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Civil Rights lawyer Oliver Hill dies

Sunday, August 5, 2007

Hill, far left, attends the swearing in of Martin A., the first African American to work for the Department of Justice on May 31, 1943.

Oliver Hill, an American Civil Rights lawyer died today at the age of 100. Hill was attending breakfast, when he died "peacefully," said a friend of Hill's family, Joseph Morrissey. The cause is not yet known.

"As a pioneer for civil rights, an accomplished attorney, and a war veteran, Mr. Hill's dedication to serving the commonwealth and the country never failed," said Virginia Governor, Tim Kaine in a statement released to the press.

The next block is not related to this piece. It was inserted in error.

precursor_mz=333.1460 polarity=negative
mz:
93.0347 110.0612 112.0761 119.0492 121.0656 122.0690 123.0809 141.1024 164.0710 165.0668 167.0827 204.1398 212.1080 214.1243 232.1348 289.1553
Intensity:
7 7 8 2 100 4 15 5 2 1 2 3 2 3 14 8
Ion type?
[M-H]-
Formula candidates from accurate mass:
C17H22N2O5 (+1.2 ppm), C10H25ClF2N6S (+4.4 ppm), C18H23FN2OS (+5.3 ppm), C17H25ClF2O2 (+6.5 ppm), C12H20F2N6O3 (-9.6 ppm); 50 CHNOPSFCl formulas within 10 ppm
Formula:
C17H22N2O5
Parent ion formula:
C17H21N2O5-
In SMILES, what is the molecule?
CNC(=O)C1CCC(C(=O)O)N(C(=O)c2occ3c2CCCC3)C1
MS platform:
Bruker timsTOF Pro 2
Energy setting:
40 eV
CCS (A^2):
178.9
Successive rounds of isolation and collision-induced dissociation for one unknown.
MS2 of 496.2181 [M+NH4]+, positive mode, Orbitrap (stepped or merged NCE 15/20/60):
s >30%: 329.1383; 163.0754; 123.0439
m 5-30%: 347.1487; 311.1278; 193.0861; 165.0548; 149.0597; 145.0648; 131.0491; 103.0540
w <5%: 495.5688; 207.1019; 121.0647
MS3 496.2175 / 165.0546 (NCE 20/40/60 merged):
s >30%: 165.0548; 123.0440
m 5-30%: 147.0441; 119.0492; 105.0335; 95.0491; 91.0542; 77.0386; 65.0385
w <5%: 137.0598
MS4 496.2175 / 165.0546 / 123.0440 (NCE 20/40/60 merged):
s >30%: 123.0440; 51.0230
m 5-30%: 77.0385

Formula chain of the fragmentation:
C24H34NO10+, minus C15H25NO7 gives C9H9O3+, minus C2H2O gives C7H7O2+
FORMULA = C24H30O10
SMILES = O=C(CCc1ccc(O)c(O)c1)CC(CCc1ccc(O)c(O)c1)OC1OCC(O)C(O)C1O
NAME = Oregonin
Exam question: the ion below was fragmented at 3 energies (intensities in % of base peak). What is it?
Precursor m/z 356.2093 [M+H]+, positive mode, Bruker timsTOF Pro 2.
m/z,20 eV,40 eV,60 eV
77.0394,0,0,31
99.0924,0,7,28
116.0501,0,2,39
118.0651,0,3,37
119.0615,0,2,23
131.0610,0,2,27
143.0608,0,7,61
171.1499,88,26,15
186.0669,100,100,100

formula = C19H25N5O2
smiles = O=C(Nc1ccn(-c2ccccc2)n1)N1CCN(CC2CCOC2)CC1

Hill won African American teachers the right to have equal pay in 1940, which was the first civil rights case he won in his career.

He was also the first African American to be elected to the city council in Richmond, Virginia in 1948.

Hill also filed several lawsuits against racial segregation in the U.S. public school systems in 1954. Those lawsuits later became as the 'Brown vs. Board' which overturned laws dating back to 1896 which ruled that separate schools for African Americans and White Americans were "unequal."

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